TWO YEARS HAVE ELAPSED SINCE CONGRESS PASSED THE Telecommunications Act of 1996 to "provide a pro-competitive, de-regulatory national policy framework designed to accelerate rapidly private sector deployment of advanced telecommunications and information technologies and services to all Americans." %n1%n
Today, however, telephone deregulation has reached an impasse. Few customers enjoy competitive alternatives for local exchange service. Concentration in long-distance markets appears to be increasing.
At its core, the Act still offers its quid pro quo - the Regional Bell Operating Companies would gain interLATA authority (for long-distance service) by allowing entry into their local markets. Nevertheless, that trade has not proven attractive enough to force open the local exchange. The two sets of players, the RBOCs and the interexchange carriers, have fallen into a war of words. Each side (and its paid experts) blames the other for the stalemate that has arisen.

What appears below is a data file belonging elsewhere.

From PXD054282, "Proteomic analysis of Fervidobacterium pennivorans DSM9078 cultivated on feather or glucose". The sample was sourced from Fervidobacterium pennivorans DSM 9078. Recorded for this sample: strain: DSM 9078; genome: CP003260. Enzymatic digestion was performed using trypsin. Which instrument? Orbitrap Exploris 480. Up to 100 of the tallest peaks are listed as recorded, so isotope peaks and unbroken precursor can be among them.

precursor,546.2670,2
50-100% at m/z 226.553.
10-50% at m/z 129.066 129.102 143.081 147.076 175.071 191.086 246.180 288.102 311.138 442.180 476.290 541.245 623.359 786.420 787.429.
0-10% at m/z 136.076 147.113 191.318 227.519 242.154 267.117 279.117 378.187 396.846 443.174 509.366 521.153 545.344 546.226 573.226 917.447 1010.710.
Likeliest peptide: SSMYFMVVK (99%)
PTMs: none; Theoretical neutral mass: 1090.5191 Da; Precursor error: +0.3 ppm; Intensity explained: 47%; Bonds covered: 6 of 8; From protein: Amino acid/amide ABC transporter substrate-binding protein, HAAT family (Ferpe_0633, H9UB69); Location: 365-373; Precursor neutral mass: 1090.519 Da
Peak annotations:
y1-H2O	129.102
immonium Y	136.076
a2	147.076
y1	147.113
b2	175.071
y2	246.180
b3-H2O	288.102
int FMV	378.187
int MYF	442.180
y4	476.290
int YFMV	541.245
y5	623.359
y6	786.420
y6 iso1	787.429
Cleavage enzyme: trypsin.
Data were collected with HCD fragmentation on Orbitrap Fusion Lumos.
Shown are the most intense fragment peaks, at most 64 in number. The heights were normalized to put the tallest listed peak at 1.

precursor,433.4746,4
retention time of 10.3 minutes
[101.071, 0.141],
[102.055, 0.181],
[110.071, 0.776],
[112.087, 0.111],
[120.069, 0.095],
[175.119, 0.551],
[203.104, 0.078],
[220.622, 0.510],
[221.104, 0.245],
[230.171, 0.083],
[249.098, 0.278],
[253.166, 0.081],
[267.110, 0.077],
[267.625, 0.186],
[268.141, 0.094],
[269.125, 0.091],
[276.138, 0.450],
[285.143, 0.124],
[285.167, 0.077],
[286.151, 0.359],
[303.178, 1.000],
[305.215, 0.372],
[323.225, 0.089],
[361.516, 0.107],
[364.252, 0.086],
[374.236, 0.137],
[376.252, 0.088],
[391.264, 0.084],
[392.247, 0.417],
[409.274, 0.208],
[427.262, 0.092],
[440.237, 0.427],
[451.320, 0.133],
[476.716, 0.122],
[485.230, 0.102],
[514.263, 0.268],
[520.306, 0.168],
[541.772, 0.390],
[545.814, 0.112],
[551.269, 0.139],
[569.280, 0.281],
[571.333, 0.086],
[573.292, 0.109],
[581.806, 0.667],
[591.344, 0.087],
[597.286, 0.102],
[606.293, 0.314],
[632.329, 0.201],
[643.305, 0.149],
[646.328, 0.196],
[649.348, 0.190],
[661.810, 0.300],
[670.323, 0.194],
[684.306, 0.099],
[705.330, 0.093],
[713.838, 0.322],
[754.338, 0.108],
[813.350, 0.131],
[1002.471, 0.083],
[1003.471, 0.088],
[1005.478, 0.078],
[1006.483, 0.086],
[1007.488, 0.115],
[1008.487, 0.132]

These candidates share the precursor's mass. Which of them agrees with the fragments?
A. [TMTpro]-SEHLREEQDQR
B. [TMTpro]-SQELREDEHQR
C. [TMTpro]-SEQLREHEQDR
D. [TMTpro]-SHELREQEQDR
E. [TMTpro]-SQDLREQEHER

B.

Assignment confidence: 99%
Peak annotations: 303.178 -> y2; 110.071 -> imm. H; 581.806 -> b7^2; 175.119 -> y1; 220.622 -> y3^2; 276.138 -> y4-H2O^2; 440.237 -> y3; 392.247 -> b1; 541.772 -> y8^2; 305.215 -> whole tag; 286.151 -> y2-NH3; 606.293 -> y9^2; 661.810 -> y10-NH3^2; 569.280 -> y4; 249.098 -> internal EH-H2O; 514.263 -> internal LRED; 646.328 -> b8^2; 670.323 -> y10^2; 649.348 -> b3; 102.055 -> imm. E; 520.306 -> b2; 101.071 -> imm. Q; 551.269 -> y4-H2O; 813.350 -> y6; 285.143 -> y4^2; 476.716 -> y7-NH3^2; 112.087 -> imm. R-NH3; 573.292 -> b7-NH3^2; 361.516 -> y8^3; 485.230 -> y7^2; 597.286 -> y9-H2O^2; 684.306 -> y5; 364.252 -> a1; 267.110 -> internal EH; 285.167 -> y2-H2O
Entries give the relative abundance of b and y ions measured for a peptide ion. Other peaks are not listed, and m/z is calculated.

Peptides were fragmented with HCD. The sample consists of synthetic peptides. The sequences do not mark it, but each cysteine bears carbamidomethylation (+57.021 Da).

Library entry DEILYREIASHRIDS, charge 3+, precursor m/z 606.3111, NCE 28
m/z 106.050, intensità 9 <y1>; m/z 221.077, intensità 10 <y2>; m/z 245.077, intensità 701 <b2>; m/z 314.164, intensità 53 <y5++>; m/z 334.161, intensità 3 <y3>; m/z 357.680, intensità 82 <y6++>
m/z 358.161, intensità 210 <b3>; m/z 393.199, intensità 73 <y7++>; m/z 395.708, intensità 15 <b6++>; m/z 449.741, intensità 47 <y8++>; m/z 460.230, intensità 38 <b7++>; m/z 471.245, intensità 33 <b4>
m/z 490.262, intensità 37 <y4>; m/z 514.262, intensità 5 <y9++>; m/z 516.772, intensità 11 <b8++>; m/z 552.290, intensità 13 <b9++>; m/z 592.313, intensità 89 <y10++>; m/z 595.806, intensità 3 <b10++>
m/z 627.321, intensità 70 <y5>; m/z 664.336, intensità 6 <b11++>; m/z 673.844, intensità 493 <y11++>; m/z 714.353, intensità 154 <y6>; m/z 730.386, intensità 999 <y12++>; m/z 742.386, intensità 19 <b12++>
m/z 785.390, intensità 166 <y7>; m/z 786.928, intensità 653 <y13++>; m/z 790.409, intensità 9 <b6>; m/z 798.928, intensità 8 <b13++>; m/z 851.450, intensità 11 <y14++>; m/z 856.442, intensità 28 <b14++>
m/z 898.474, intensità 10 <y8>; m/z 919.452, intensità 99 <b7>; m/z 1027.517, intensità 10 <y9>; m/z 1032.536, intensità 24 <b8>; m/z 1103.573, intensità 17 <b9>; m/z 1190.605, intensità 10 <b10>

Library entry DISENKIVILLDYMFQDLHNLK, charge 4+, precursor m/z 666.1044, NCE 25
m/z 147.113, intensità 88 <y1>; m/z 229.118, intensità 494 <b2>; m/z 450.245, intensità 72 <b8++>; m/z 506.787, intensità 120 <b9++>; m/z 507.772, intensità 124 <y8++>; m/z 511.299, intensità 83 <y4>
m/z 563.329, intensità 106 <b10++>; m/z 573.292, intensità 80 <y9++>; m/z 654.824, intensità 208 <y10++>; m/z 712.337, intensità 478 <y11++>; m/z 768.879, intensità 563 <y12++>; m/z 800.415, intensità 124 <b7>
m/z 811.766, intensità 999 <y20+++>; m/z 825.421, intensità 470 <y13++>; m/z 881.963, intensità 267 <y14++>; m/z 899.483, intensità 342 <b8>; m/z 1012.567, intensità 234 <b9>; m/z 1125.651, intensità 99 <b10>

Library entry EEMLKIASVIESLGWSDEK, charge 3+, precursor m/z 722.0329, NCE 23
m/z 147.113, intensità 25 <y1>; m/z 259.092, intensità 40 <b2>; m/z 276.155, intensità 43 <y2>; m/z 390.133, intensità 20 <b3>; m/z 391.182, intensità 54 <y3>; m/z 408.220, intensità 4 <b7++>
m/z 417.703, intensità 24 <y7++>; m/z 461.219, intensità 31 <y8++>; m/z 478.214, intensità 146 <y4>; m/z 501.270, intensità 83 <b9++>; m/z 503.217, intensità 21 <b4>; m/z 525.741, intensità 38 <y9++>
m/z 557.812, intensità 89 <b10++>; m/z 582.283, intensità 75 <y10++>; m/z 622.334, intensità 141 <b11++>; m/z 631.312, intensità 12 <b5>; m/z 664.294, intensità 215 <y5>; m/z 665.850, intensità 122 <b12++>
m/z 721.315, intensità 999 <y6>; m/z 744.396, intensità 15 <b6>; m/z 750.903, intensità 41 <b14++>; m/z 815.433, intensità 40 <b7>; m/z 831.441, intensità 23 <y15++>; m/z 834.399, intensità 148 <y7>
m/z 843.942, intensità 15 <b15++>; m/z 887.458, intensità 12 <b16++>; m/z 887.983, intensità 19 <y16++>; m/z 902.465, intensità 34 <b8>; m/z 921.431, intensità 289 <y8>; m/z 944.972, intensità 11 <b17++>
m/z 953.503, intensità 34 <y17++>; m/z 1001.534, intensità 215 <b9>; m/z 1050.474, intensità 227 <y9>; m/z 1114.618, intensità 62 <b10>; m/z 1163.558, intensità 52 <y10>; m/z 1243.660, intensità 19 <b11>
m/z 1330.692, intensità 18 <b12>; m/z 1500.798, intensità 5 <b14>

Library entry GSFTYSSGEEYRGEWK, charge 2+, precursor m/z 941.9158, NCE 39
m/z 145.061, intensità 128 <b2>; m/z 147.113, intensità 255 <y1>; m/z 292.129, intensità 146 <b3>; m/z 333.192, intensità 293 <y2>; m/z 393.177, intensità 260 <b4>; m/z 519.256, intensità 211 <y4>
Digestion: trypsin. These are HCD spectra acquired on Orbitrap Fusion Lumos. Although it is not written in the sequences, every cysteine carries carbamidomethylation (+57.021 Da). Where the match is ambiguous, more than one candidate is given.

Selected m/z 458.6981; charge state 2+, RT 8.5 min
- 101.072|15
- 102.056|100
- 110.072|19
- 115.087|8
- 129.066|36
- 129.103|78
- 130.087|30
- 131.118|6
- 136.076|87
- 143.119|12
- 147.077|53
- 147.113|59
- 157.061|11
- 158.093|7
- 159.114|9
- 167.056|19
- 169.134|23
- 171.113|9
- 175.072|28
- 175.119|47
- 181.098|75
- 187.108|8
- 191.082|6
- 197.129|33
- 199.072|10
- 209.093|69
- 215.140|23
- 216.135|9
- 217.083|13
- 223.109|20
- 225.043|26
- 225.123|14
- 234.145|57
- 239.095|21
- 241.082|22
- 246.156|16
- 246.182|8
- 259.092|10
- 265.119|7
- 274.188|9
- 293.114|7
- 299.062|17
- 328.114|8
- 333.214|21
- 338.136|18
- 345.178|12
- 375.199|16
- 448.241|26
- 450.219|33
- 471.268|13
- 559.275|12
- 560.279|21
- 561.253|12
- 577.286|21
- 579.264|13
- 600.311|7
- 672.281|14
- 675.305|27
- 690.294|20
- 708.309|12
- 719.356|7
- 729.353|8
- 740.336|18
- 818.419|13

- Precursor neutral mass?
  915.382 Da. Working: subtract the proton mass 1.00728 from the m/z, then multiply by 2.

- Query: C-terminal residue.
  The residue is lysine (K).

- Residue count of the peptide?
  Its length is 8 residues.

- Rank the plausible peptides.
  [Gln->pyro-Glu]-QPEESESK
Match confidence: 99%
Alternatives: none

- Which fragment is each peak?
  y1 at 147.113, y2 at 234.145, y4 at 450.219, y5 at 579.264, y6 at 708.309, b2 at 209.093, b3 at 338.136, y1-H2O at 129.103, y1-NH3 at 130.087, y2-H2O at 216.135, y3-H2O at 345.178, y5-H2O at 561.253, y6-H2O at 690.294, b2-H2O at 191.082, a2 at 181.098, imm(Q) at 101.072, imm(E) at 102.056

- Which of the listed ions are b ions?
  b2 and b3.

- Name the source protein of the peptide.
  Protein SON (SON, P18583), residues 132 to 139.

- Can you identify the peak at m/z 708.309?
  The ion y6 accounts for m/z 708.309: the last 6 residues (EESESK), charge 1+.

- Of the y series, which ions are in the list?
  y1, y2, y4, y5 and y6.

So far, the RBOCs could count themselves fortunate to have found a sympathetic ear at the Eighth Circuit Court in St. Louis in their appeal of the Federal Communications Commission's local exchange market rules, which would have placed competition on a fast track. %n2%n However, the U.S. Supreme Court may not prove so obliging. Recently, it agreed to hear the appeal filed by the FCC and the IXCs challenging the eighth circuit's ruling. %n3%n The FCC's local competition rules may yet rise from the ashes.
The Supreme Court has scheduled arguments for fall 1998, but that may not be soon enough for some. In any case, the potential reincarnation of telephone competition cannot occur at least until sometime in 1999. Given the gridlock, observers have suggested another way out: Divest the RBOCs of their network assets.